Data improvement projects

This page has information on the research we commission to improve future environmental reporting.

The Ministry for the Environment commissions small research projects that enhance our ability to report nationally. Projects are selected for their importance in reporting on our environment and for their feasibility. Some projects review existing environmental monitoring data while others research new methods, metrics, analyses or data streams. 

Current and ongoing projects

Coastal water quality monitoring recommendations

Monitoring data for coastal water quality is collected by regional councils, but there is currently no up-to-date national guidance on which water quality parameters (eg, nitrates) should be reported and how. 

Working with regional councils who collect the data, this project will provide recommendations for future monitoring, analysis and reporting of coastal water quality data. 

EEZ Marine Trophic Index

The Convention on Biological Diversity recommends the use of the New Zealand Exclusive Economic Zone (EEZ) marine trophic index (MTI) to report on the state of the marine environment. The MTI shows where in the food-chain we are fishing (eg, whether most of our fish catch are plankton feeders or top predators).  This information helps us determine if the composition of our catch is changing which can indicate whether stocks are being overfished. This project will scope and develop an EEZ MTI for New Zealand.

Nitrogen dioxide modelling

Nitrogen dioxide (NO2) is an important pollutant which has health impacts and is subject to a national environmental standard. Concentrations of NO2 can also be used as a marker for road traffic exhaust emissions, one of the major sources of air pollutants in New Zealand. 

This project will model human health impacts from the nitrogen dioxide concentrations New Zealanders are exposed to, allowing improved environmental reporting. 

Meteorological conditions and air quality interactions

Weather variables significantly affect the amount of pollutants in the air. They can do so directly through dispersion (eg, by wind), by accumulation (eg, temperature inversions), by removal (eg, by rain) and by creation and transformation of pollutants (eg, sunlight and ozone production). They can also have an indirect affect through increased emissions when it is cold (eg, from home heating).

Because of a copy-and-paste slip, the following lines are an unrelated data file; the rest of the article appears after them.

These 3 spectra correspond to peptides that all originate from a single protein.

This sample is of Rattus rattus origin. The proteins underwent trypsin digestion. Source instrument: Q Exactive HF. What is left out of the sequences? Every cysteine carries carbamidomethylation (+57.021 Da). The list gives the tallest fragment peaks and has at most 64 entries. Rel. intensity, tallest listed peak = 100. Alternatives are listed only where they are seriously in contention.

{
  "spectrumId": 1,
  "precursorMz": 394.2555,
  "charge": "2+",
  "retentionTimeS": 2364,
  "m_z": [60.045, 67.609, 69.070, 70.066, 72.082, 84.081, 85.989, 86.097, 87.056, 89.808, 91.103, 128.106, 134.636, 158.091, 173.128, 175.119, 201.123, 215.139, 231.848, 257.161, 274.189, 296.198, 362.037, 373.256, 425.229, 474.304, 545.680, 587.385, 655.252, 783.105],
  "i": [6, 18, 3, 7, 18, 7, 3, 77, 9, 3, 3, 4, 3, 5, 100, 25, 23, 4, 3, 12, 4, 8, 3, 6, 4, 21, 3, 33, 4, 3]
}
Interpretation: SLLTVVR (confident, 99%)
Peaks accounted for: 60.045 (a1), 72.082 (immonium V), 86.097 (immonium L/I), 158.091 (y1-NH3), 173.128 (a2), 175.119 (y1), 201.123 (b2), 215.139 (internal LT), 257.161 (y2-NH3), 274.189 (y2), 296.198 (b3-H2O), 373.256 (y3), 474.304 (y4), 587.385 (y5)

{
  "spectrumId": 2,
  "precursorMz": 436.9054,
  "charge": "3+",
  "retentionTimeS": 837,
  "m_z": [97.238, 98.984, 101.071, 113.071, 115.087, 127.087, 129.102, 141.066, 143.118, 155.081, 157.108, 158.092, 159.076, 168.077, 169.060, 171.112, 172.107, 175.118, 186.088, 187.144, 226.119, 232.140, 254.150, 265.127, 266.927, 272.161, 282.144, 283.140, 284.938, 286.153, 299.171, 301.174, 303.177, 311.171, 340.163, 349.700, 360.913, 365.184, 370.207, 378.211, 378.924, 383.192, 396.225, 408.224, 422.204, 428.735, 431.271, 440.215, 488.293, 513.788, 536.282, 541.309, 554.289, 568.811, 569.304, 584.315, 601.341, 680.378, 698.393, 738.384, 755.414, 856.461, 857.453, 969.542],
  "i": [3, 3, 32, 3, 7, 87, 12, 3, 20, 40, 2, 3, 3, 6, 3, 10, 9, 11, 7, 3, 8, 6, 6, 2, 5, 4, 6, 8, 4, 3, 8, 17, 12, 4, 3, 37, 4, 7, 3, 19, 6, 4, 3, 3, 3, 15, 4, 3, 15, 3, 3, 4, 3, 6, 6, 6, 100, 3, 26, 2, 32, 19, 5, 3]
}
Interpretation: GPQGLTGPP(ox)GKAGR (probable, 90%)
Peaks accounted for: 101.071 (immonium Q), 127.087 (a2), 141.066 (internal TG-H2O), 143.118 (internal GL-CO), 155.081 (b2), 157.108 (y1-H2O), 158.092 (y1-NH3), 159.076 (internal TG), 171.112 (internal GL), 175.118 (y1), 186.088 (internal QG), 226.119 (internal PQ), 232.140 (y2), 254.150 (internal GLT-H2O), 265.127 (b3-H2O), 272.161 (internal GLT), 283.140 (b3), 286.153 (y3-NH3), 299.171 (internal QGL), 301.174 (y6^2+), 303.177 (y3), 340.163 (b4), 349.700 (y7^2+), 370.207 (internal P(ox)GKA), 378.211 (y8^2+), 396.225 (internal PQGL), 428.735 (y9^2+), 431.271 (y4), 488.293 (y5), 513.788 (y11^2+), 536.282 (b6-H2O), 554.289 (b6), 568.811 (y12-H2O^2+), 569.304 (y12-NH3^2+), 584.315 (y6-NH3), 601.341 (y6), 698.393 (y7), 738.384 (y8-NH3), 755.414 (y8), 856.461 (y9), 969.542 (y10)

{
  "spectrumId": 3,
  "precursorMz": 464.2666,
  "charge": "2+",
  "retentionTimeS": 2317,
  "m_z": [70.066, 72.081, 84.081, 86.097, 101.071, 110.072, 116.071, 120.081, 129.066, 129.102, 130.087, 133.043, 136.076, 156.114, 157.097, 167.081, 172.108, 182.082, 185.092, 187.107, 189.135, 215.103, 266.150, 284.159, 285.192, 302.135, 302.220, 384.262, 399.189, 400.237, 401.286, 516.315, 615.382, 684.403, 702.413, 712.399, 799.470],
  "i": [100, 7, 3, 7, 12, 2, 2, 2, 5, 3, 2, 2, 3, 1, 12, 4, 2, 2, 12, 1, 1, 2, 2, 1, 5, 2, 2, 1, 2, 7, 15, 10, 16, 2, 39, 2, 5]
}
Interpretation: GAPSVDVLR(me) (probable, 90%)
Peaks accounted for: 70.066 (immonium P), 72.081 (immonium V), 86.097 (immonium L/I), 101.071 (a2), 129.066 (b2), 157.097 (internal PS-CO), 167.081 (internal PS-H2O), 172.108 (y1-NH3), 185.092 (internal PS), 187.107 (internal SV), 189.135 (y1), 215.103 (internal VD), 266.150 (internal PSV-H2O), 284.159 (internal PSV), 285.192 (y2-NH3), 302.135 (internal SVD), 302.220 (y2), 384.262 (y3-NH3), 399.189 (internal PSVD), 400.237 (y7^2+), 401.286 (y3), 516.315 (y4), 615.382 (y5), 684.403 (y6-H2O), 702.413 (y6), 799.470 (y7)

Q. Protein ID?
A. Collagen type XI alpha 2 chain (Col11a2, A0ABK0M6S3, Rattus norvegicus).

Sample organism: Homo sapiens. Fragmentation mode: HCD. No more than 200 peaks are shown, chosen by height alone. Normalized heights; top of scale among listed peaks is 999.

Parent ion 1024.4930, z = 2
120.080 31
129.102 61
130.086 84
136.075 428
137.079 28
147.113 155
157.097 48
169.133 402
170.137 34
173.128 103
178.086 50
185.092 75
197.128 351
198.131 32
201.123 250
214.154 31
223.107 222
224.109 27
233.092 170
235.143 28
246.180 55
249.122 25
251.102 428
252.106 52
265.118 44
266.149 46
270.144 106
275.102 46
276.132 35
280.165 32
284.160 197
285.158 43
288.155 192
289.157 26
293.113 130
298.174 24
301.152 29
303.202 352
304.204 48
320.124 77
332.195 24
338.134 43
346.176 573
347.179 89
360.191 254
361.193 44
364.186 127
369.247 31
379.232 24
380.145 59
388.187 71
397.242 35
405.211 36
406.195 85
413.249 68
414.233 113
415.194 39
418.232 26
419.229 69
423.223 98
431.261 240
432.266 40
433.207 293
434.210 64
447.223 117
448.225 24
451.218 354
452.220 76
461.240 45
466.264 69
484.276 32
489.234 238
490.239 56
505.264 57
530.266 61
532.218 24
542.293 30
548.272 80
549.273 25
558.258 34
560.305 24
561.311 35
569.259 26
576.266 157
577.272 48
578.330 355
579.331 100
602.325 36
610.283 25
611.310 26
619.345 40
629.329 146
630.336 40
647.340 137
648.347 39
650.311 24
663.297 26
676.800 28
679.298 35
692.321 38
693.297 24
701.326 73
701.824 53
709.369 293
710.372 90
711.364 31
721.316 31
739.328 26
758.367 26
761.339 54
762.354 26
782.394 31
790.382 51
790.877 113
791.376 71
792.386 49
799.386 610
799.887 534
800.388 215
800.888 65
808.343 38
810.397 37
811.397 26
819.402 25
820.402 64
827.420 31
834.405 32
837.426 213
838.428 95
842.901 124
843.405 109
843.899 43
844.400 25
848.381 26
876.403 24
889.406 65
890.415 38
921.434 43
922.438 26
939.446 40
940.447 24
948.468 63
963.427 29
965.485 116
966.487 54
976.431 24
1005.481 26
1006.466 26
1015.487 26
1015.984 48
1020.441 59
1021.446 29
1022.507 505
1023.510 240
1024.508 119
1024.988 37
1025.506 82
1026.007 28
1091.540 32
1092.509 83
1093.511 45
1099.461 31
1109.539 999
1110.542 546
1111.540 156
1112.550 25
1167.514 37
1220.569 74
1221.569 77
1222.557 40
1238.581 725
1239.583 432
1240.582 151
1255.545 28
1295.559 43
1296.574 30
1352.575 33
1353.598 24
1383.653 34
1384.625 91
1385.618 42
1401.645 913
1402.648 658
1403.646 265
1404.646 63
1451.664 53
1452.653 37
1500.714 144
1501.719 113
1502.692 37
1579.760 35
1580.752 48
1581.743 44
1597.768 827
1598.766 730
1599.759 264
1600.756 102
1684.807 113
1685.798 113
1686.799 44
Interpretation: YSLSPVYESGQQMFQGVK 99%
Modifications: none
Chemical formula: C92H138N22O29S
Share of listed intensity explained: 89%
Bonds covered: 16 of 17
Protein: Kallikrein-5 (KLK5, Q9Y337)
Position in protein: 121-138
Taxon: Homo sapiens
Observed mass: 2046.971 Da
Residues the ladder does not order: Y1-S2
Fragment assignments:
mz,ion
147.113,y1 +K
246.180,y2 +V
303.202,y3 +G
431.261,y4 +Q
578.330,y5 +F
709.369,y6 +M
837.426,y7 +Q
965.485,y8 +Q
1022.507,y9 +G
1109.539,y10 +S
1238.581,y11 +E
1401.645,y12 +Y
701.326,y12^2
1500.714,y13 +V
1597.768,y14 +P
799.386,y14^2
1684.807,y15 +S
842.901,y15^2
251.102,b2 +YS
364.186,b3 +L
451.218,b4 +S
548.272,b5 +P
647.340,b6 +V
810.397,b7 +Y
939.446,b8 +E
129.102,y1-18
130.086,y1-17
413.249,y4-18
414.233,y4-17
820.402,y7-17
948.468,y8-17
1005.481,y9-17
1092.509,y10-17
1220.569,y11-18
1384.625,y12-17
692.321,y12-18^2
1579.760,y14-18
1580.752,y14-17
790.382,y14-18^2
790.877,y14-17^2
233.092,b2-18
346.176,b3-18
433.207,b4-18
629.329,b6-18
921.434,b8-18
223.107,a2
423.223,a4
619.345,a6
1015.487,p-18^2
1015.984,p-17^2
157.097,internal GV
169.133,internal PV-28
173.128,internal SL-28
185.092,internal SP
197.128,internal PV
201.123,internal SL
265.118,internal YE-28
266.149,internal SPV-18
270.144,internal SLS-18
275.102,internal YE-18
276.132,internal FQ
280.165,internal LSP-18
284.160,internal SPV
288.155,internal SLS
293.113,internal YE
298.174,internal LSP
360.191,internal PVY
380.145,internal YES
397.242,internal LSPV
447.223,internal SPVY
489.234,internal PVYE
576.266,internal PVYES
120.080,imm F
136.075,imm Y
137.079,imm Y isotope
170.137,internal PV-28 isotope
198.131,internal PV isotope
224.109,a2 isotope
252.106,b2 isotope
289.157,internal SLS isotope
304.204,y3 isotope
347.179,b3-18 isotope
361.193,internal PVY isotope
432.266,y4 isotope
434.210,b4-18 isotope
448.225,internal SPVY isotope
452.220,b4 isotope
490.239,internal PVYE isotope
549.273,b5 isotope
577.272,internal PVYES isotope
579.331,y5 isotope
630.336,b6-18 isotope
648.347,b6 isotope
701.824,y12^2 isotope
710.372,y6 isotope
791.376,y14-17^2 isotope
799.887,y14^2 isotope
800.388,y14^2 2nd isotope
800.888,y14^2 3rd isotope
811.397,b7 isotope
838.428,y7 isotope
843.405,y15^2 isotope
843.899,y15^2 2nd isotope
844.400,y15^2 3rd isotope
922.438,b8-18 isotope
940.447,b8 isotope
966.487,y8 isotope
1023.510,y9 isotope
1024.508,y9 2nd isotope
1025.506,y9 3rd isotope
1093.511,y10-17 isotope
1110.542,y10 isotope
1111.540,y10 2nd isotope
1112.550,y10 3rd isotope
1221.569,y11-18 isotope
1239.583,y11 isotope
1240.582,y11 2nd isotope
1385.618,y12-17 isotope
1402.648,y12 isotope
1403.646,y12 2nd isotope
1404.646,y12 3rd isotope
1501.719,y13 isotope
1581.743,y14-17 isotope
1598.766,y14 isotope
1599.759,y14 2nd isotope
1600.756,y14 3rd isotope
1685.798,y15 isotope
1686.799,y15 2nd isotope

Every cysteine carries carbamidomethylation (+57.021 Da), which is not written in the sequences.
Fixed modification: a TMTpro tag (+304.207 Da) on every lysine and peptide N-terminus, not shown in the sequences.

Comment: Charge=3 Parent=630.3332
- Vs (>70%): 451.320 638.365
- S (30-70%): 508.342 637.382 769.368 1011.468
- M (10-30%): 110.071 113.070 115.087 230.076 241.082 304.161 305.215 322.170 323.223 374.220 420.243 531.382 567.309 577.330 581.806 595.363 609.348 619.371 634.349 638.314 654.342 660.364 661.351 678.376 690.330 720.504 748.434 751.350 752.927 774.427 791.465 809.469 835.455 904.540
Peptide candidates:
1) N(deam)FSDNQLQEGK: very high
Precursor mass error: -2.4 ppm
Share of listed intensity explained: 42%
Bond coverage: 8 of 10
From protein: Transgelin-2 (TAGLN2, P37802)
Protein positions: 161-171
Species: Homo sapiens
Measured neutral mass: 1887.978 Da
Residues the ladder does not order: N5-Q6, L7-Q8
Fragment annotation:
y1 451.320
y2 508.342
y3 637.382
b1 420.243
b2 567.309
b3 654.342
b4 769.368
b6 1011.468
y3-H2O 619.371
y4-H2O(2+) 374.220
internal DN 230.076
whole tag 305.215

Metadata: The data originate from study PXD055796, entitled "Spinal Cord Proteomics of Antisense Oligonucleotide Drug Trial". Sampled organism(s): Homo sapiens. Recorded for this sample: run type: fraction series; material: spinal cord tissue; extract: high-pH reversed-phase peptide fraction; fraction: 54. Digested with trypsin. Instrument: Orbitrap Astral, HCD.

This work will model the effect of meteorological conditions on pollutant concentrations, particularly on particulate matter concentrations (PM10).

New projects

We are looking to start work on projects related to: 

  • air quality monitoring and health effects 
  • rainfall intensity 
  • emissions inventory 
  • land fragmentation
  • irrigation mapping
  • marine trophic index
  • coastal sediment input
  • contemporary changes in wetland extent and ecosystem threat classification.

Past projects

Project Title



Coastal and ocean extreme wave index


Developed coastal and open ocean extreme wave indices to quantify the number of exceedances of significant wave height in New Zealand’s coastal regions and open oceans in a given year compared to the average number of such events over the long-term.


This will be published in the environmental report Our Marine Environment 2016.

Developing an ocean storm index


Produced a measure to present data on ocean storms for environmental reporting.


This will be published in the environmental report Our Marine Environment 2016.

Developing indicators for marine non-indigenous species


Delivered a new suite of indicators for non-indigenous species in marine systems.


This will be published in the environmental report Our Marine Environment 2016.

Te Ao Māori prioritisation


Identified high priority information for national environmental reporting on te ao Māori.


Reporting environmental impacts on Te Ao Maori: a strategic scoping document

Biodiversity plot registry


Collated information on the national plot network into a master data plot registry and generated a national sampling plan. This work was also funded by DOC, regional councils, Landcare Research and the Biological Heritage National Science Challenge.

This will be published shortly on the MfE website. For more information email:

Investigating the power of citizen science using Garden Bird Survey data


Investigated how statistical modelling could improve the power of citizen science datasets to reveal environmental trends. It used the New Zealand Garden Bird Survey as the example citizen dataset.


Use of NZ Garden Bird Survey data in environmental reporting: Preliminary models to account for spatial variation in sampling effort


Mapping biodiversity hotspots using DNA and herbarium specimens


Used DNA, herbarium specimens and distributions, and new software to map spatial patterns in plant biodiversity.


cpDNA rbcL sequences for Biodiverse analyses 


Identifying and prioritising improvements to national air quality information 


Scoped out how national air quality monitoring could be improved to enable better national environmental reporting. 


Options for research to enhance national air quality information for environmental reporting


Climate data modelling


Used statistical and spatial modelling to fill gaps in climate data and improve our ability to report on trends in the climate.

This dataset is available on the MfE Data Service.